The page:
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My father facing a breathing problem for past 3 years. He used to smoke from his child hood, hope for 20 years he is smoking. Now he stopped it. Since a chain smoker can't leave it he is taking half citrate per day. I need to know is there any diet regarding respiratory problem He is taking daily montelukast sodium and levocetirizine hydrochloride tablet. Company Montek Lc. Kindly suggest what could be done.

PDDM, MHA, MBBS
General Physician, Nashik
Please try to avoid exposure to smoke, dusts and air pollution as much as possible. A nutritive diet rich in vitamins & minerals including anti-oxidants is very important to support immune system. I would also suggest you regular breathing exercises which help you in a long run.
1 person found this helpful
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Smoking quit karne ke bad .iske effect ko body se kese hta skte h? Please give me right direction for it.& how can I return my strong stamina?

MBBS, MD - Psychiatry, MBA (Healthcare)
Psychiatrist, Davanagere
Good ​Morning, I am glad you have quit smoking for your own health. I believe that the effect of smoking depends on how long and how much nicotine you have consumed over the years. I also believe that getting on medications will help you regain stamina. Please pay for an appointment and I will certainly be able to help with your problems.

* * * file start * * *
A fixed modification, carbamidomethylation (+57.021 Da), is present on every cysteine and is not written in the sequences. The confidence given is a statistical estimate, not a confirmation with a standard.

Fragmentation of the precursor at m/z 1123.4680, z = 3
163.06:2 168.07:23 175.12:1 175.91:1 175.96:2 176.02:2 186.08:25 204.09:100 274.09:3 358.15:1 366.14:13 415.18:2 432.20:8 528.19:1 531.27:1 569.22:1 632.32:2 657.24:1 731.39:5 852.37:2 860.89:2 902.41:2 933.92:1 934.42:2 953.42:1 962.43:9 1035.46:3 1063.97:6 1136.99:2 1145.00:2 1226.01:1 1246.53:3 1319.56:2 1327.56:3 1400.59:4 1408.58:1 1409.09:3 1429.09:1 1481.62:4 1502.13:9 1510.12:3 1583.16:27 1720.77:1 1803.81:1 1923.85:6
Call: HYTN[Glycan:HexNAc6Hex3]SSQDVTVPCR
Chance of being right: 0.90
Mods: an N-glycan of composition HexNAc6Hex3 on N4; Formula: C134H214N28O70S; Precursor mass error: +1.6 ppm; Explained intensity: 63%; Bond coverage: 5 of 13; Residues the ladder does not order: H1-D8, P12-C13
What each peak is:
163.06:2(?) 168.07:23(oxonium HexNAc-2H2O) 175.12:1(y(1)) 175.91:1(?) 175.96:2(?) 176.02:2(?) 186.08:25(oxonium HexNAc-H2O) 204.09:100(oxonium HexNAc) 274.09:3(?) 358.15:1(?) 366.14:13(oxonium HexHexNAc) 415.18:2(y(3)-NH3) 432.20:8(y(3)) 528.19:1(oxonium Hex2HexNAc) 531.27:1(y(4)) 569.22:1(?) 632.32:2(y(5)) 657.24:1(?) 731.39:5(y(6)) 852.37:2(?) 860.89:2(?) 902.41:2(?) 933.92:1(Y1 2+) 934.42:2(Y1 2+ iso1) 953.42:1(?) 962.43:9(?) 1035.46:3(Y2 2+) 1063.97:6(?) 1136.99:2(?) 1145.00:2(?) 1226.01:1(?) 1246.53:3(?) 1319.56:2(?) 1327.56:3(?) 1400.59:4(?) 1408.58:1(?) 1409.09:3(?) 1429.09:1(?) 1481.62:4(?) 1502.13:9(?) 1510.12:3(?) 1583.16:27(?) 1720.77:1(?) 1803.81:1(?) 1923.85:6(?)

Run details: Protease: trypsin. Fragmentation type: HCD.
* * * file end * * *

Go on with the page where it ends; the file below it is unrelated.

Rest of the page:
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My daughter is 7 years old but she have a problem to remember of study que ans wt should I do for it.

Reparenting Technique, BA, BEd
Psychologist, Bangalore
For a child of that age use a play-way method to help her remember. However, I am concerned whether you are pushing her too much or having high expectations on her. If the teachers are also complaining, then there may be some concern. In that case I recommend that you go to a child counselor who specializes in child learning difficulties who will need information, both genetic and as well as her history from prenatal days. If there are any disturbing experiences, they may play a role in distracting her. Simple sensory recall techniques are taught very well in a Montessori school, and so you may consider shifting her to one such school. Picture recall is an easily used method to improve memory. Before that she must be able to concentrate: Yoga has some good exercises to improve concentration, which you might explore.
1 person found this helpful